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Michelin, Roberts, Edwards talk testing.

MotoGP is all about racing and winning but success during the summer racing season can usually be attributed to behind-the-scenes work during winter testing. Indeed riders cover many more laps during winter tests than they do actually racing.

Here Nicolas Goubert, Michelin's director of motorcycle racing - then Kenny Roberts Jr and Colin Edwards, two of Michelin's best MotoGP test riders - explain how the French company goes about its winter testing programme in order to be best prepared for the next MotoGP World Championship - which, for 2007, means adapting to new 800cc machines...

How does the Michelin winter testing programme work?

Nicolas Goubert:
We try to concentrate first on tyre profile and size, because these are the most difficult factors to change and because they need to be confirmed as soon as possible so the teams can tune bike set-up. The first thing we do is give the basic dimensions of a new tyre to the teams so they can set up their bikes – ride height, gearbox and so on. Then we start work on tyre construction and finally we look at compounds. So the main focus points during the inter-season are profile, size and construction because when you work on compounds you are only really working for each individual racetrack, so we continue working on compounds even as we go from track to track during the season. When we do work on compounds during the inter-season it is more likely to be more experimental, trying something very different.

How do you decide on tyre profile and size?

Nicolas Goubert:
From the feedback we get from our MotoGP riders and teams during the previous season and from our own simulations and bench testing. We start off with computer simulations. Say, for example, we wanted to increase the size of the tyre contact patch at medium lean angle as the rider is leaning into corner. We create a virtual tyre and look at the contact patch that profile would give us at 25 to 40 degrees lean angle, as well as what force that profile would create. Once you're happy with the results achieved by the computer simulation you build a tyre and test it on a tyre dyno to make sure you get the same kind of results you were aiming for in the simulation. If the tyre works well on the dyno you then try it on a motorcycle on a racetrack. We usually start this programme in the late summer, so we have already had a lot of races at a lot of different racetracks, which means we've got a good idea of what we want for the next season.

What about this winter, with the new 800s on the way?

Nicolas Goubert:
This winter will be a bit different because everyone is using new bikes for 2007. Our MotoGP partners Honda and Yamaha have given us an indication of where they want to go with the 800s, what kind of character they expect from their bikes, plus an indication of horsepower outputs. We take all that into account plus riders' comments from the season. Then we decide on a direction, so we are ready as soon as possible to test in November. We are looking forward to the first serious 800 tests once this season is over, then we can look really carefully at what kind of profiles will be best suited to the bikes.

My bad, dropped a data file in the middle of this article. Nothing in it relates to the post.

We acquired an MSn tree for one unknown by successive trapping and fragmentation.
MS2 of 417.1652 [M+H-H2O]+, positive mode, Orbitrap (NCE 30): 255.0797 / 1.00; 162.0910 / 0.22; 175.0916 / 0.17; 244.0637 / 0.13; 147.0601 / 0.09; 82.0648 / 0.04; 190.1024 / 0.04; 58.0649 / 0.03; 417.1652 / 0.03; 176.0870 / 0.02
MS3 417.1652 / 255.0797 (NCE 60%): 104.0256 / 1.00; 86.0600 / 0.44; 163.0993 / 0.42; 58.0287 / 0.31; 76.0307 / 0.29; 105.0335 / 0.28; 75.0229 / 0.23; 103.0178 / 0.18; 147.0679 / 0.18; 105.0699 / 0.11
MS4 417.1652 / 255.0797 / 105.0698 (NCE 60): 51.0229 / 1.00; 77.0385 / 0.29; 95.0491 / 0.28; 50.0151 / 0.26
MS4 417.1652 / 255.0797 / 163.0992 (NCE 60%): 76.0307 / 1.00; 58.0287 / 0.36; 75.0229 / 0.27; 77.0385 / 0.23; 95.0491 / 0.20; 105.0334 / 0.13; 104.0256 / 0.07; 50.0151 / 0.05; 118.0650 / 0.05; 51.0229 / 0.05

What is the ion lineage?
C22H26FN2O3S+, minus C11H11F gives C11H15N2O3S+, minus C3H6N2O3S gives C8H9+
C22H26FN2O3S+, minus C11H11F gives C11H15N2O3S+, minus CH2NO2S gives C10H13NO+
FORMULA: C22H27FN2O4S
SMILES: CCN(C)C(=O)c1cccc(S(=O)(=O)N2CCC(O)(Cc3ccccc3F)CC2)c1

How many different tyres do you test during a typical winter?

Nicolas Goubert:
We don't actually test many different profiles because making a tyre takes a lot of time and money, that's why we do so much work on computer simulations. Last winter we tested two different rear profiles. And we quickly decided which of those two we would race with, following comments from different riders with different bikes.

Q:Once you've started testing, how long does it take to produce a new profile?

Nicolas Goubert:
It could take maybe a month to produce a new profile, so you could do that during the winter, though if you wanted something drastically different it might take much longer. We have some programmes that go on for ages, maybe a few years.

And how long to produce a new construction?

Nicolas Goubert:
Again, it depends on how much you want to change things. If you were making just a small adjustment to a construction you could do it in a few days, while a major change could take one or two years.

What is the process once you start testing?

Nicolas Goubert:
You always work by comparison. You bring the previous season's profile to the early winter tests, in a compound that has worked well during the GP at that track, then you make comparisons with different riders. Even the first four or five laps with each rider can give you a good first impression of what the tyre is like. If the riders are happy with the tyre and there's no problem with tyre temperature or wear, we quickly move on to race-distance testing, because endurance is always the key, that's where the results come from. It may be easy to find half a second a lap with a new profile, but that's of no use to us if tyre performance drops off after a few laps. If the endurance results are good, we move on to try the same tyre at other racetracks before we can really decide if we are moving in the correct direction. Just because a tyre works well at one track, doesn't mean it will immediately work well at others. And if it works really well at one track but doesn't work at the next two or three, then we have to put it aside.

How do you work with your riders?

Nicolas Goubert:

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